Actos Timeline: Side Effects, Liability, Warnings, and Litigations
Actos Bladder Cancer Lawsuits Timeline
Actos, known generically as pioglitazone, is a medication used to treat patients with Type 2 diabetes. Takeda Pharmaceutical and Eli Lilly gained approval to sell the drug in the United States in 1999, although the drug is now solely manufactured by Takeda in the US. Actos is part of the thiazolidinedione drug class, which also includes the medication Avandia (rosiglitazone). Actos gained more popularity when Avandia was linked to heart attacks, but research linking it to bladder cancer has sparked safety concerns as well as thousands of lawsuits.
There is an ever-growing body of research showing that Actos is associated with an increased risk of bladder cancer. In fact, the drug was suspended in France and Germany at the request of those countries regulators because of its cancer risks. The U.S. Food and Drug Administration (FDA) has also addressed the potential dangers of Actos by updating its safety label to warn that it may increase the risk of bladder cancer after only one year of use.
Amidst mounting safety concerns, thousands of Actos lawsuits have been filed around the country. Some have been filed in state court but most have been filed in federal court as part of the multidistrict litigation entitled In Re: Actos (Pioglitazone) Products Liability Litigation. The MDL is centralized to the U.S. District Court for the Western District of Louisiana. Jerrold S. Parker, founding partner of Parker Waichman LLP, serves on the Plaintiffs’ Steering Committee in the litigation.
See below for a comprehensive timeline that includes the history of Actos, dates of label changes and updates on lawsuits and potential settlements.
Actos Timeline: Side Effects, Liability, Warnings, and Litigations
1781: 32-year-old Chobei Takeda started a business selling traditional Japanese and Chinese medicines in Doshomachi, Osaka.
1871: Takeda began transacting with foreign trading companies and purchasing Western medicines.
1895: Takeda acquired Uchibayashi Drug Works to establish its own factory in Osaka and became a pharmaceutical manufacturer.
1914: Research activities began with the establishment of a research division. Takeda expanded its pharmaceutical business and began exports to the U.S., Russia and China.
1925: The Company was incorporated as Chobei Takeda & Co., Ltd. The Company changed its name to Takeda Pharmaceutical Industries Limited in 1943.
1980: Upjohn Company, a pharmaceutical manufacturer and seller, signs a research agreement with Japan’s Takeda Pharmaceutical Co. Ltd. on pioglitazone, a drug class that is specifically used to target diabetes.
1993: Upjohn Company ended their research agreement with Japan’s Takeda Pharmaceutical Co. Ltd. According to a court documents, the collaboration ended due to Upjohn Management concerns about litigation over Actos and “concerns about some of the results from longer term toxicity studies on pioglitazone.”
1997: Takeda America Research & Development Center Inc. was established in the U.S. and Takeda American Holdings, Inc., a holding company for Takeda’s U.S. pharmaceutical business, was established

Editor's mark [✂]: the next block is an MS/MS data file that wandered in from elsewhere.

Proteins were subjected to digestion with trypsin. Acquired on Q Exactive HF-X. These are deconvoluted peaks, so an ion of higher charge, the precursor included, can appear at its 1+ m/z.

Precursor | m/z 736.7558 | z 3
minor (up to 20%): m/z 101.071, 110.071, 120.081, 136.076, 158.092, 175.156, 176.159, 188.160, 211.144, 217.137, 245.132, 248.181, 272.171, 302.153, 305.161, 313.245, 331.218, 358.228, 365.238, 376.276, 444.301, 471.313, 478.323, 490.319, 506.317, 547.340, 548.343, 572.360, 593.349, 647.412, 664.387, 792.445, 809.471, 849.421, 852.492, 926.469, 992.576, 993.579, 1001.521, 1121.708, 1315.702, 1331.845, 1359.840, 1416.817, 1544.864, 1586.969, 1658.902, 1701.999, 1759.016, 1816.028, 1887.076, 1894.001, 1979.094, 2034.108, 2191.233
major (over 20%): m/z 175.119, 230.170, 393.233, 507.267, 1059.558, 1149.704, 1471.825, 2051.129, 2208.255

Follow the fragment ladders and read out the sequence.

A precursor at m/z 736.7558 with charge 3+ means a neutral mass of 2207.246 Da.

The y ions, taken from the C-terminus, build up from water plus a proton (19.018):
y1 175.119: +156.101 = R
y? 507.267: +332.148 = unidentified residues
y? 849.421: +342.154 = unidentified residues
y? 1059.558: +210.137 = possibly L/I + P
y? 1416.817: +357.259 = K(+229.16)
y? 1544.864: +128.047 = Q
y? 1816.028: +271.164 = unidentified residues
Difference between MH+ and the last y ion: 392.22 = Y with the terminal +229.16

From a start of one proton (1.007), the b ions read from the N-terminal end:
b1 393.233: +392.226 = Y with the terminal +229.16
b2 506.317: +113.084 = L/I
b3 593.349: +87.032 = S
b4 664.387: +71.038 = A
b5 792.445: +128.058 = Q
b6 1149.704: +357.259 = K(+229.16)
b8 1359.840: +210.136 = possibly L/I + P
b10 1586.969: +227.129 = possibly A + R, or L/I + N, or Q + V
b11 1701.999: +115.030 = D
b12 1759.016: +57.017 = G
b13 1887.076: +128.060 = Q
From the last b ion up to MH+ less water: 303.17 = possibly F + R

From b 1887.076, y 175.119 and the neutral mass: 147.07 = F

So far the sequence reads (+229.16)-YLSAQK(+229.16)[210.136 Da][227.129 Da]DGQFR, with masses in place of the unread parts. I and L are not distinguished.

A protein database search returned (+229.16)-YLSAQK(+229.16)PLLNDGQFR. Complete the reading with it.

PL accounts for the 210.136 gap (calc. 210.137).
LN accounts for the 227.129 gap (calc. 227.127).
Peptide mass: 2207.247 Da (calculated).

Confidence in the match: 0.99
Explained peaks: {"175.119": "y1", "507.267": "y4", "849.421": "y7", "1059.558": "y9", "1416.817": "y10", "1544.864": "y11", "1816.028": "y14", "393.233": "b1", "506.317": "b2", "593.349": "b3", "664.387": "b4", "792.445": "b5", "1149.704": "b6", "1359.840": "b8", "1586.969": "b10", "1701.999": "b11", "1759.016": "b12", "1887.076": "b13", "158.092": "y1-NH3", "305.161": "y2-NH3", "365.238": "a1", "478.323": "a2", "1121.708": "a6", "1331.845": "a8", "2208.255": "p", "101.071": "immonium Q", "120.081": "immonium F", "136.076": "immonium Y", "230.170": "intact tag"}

Jul. 1999: The U.S. Food and Drug Administration (FDA) approves Actos to treat patients diagnosed with type 2 diabetes mellitus. Takeda and Eli Lilly enter into a joint marketing agreement for Actos. The drug is launched by manufacturers Takeda Pharmaceutical and Eli Lilly & Co.
Oct. 13, 2000: The European Medicines Agency (EMA) approves Actos to treat type 2 diabetes mellitus
2003: Takeda Global Research & Development Center, Inc. is established in the U.S.
Oct. 8, 2005: – Results of the Secondary prevention of macrovascular events in patients with type 2 diabetes in the PROactive Study (PROspective pioglitAzone Clinical Trial In macroVascular Events) demonstrated a higher percentage of bladder cancer cases associated with Actos use than competitors’ drugs. However, this information was not included in the original published study. It wasn’t published until 2009 and more clearly, in October 2011 in The Lancet.
Apr. 20, 2006: Takeda and Eli Lilly end their joint marketing agreement for Actos in the United States. Eli Lilly retained the marketing rights to sell Actos in parts of Asia and Europe, as well as Canada and Mexico.
2006-2009: As part of a government funded study, data is collected from diabetic patients taking Actos in France.
Aug. 14, 2007: FDA releases a safety alert concerning Actos and other similar drugs, to include a new “boxed” warning on their labels. The agency stated that the alert was meant “to emphasize that pioglitazone may cause or exacerbate heart failure, particularly in certain patient populations.” The blackbox warning was addressed to Takeda and GlaxoSmithKline, who manufactures Avandia
2008: – Actos becomes the 10th most-prescribed drug in the United States. Worldwide sales reach $4.6 billion worldwide in 2008 ($3.4 billion in 2009).
Mar. 24, 2009: – The Ministry of Health, Labour and Welfare in Japan approves Actos for concomitant therapy with insulin in patients with type 2 diabetes.
Apr. 2009: Takeda buys back the rights to Actos from Eli Lilly in seven countries including Canada, Sweden and Norway. In explaining the motive behind this strategic move, Takeda said it was an effort to increase “the enhancement of our presence in each region of the world to further establish Takeda as a world-class pharmaceutical company,” cites FiercePharma
Jan. - Oct. 2010: At outpatient retail pharmacies, an estimated 2.3 million patients fill a prescription for Actos or medication containing Actos, according to the FDA.
Jan. 18, 2010: – Takeda Pharmaceutical Company Limited (“Takeda”) announces approval from the Japanese Ministry of Health, Labour and Welfare to market Actos® OD (orally disintegrating) tablets for the treatment of type 2 diabetes.
Jun. 2010: A Whistleblower suit is filed against Takeda Pharmaceutical Co. Under the False Claims Act, former medical reviewer Helen Ge, files a suit on the government’s behalf alleging that cases of congestive heart failure “were not properly identified or reported in the FDA’s safety database.” This Whistleblower complaint was filed in the United States District Court, Court of Massachussets.
Aug. 24, 2010: The Circulation: Cardiovascular Quality and Outcome Journal publishes a study that demonstrates a similar risk of heart attack and acute heart failure in both Actos and Avandia; previously, Avandia was considered more dangerous because of its effects on cardiovascular health.